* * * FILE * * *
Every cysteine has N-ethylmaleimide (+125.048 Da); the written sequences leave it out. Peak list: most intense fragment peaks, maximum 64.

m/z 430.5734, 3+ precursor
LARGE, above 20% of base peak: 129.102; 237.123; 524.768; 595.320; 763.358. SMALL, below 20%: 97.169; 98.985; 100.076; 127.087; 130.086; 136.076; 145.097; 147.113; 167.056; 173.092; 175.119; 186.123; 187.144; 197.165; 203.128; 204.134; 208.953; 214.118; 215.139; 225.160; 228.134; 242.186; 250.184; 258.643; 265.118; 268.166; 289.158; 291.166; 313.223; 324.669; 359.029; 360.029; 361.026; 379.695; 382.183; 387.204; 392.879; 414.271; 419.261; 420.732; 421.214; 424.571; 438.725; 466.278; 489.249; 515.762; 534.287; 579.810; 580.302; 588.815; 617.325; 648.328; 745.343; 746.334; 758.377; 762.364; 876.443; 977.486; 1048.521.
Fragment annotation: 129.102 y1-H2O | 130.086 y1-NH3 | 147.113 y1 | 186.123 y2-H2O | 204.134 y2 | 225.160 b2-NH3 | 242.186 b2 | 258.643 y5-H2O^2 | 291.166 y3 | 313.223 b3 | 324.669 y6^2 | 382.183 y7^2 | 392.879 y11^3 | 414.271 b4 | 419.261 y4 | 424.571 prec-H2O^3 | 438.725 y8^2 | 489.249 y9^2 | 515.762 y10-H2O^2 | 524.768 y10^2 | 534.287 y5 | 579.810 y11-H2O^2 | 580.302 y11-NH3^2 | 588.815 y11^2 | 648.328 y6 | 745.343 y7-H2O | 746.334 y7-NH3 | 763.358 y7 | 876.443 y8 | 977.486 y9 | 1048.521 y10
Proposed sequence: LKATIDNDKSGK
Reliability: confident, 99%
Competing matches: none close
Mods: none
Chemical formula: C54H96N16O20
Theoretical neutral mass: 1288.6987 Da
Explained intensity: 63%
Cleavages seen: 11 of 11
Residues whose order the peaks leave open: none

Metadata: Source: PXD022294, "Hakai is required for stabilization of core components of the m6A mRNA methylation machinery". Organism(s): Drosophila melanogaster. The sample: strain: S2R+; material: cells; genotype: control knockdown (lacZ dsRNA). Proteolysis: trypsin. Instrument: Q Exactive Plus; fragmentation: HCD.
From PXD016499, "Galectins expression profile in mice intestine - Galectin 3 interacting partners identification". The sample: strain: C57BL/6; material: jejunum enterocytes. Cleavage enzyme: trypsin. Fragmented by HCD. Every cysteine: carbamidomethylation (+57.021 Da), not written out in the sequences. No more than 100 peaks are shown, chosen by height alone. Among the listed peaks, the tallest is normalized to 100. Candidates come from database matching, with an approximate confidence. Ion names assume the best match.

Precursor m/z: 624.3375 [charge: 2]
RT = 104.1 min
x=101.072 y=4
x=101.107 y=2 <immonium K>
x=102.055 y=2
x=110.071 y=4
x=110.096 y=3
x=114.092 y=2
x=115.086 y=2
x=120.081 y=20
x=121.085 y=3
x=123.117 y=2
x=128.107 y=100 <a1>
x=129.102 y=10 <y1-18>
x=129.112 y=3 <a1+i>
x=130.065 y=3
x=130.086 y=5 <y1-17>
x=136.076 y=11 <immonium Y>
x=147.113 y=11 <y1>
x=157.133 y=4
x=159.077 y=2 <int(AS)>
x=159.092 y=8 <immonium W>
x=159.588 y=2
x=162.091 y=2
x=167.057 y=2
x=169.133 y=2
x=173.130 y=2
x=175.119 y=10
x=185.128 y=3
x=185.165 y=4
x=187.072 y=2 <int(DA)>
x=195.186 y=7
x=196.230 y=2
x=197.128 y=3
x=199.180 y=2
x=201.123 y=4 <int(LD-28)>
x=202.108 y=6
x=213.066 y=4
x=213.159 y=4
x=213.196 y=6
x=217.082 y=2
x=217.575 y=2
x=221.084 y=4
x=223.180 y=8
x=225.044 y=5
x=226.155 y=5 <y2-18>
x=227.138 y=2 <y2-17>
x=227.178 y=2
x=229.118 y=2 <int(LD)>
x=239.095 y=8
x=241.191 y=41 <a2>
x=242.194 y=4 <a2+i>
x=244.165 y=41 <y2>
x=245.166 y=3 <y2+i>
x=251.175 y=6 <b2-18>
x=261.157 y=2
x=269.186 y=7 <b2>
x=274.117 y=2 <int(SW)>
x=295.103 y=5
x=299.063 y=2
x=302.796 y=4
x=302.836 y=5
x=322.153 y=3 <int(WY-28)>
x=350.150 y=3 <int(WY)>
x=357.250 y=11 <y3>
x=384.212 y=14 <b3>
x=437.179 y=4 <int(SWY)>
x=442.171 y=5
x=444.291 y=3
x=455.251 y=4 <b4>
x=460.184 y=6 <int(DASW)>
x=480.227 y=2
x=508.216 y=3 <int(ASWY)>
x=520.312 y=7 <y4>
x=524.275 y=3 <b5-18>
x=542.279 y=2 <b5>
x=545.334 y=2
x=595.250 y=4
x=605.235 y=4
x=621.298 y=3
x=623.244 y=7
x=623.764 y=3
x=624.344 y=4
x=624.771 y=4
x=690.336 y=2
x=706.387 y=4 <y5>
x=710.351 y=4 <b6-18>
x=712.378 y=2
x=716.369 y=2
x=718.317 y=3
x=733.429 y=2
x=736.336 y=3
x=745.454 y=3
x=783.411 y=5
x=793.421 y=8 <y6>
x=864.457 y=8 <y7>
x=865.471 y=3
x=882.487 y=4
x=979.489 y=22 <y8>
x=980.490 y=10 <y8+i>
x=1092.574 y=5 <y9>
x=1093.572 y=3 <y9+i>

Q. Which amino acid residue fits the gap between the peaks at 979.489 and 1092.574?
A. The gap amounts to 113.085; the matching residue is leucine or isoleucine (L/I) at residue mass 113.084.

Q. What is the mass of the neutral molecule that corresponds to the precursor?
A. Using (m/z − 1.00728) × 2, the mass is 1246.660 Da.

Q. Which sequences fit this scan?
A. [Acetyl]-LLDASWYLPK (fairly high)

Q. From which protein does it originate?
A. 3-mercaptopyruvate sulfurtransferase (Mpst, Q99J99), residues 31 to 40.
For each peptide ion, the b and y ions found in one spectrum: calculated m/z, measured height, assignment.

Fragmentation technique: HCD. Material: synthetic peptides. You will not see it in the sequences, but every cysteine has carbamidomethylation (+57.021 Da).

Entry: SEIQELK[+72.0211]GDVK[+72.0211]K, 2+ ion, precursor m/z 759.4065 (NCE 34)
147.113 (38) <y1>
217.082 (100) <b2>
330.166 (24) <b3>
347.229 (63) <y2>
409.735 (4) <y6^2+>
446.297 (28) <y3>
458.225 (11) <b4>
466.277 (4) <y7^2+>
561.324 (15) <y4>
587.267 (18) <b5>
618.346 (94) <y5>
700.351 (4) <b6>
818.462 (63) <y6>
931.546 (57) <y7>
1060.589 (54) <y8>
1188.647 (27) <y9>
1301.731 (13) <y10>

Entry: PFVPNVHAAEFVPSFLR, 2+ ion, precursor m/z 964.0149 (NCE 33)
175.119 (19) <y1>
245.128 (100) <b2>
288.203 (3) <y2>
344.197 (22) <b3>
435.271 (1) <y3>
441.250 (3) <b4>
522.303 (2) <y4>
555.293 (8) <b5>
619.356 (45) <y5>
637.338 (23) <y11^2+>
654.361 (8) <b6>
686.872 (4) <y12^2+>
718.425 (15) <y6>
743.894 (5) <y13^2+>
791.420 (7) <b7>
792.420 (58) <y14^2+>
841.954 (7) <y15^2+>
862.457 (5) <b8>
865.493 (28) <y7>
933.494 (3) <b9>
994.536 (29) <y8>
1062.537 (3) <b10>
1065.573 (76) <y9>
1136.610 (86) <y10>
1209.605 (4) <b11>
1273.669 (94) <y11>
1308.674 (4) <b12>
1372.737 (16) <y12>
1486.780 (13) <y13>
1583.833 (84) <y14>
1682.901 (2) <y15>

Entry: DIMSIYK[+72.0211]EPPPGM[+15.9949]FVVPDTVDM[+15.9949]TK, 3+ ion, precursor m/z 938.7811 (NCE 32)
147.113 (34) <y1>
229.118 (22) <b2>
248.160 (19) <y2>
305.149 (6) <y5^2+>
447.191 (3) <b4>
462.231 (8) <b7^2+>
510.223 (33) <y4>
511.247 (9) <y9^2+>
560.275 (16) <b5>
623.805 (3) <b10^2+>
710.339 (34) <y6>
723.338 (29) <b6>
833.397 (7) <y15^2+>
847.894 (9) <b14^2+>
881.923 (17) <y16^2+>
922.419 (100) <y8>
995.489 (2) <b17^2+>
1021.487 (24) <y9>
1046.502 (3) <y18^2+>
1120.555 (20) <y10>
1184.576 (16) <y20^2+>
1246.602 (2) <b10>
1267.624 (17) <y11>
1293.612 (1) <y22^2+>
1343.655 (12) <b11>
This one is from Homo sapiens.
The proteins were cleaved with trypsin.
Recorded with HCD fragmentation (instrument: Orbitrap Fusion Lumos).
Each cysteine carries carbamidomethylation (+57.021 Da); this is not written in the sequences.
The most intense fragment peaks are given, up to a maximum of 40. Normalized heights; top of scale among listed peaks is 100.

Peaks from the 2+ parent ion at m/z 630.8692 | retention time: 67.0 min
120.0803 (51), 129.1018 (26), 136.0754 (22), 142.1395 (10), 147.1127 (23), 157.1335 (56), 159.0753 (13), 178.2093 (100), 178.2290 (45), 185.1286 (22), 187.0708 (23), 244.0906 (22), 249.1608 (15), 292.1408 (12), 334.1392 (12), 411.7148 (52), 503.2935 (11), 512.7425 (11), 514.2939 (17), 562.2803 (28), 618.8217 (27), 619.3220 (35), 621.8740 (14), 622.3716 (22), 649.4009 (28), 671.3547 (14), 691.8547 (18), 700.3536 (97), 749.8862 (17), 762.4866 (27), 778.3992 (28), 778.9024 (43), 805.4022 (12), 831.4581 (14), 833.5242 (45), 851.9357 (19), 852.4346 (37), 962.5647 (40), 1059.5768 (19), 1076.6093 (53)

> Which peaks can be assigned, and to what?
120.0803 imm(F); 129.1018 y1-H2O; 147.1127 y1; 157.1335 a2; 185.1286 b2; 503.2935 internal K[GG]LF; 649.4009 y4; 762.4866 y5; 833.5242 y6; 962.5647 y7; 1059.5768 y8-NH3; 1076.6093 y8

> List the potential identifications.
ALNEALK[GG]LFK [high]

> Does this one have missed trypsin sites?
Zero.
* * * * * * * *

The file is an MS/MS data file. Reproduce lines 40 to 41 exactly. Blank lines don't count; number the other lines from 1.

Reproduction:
x=167.057 y=2
x=169.133 y=2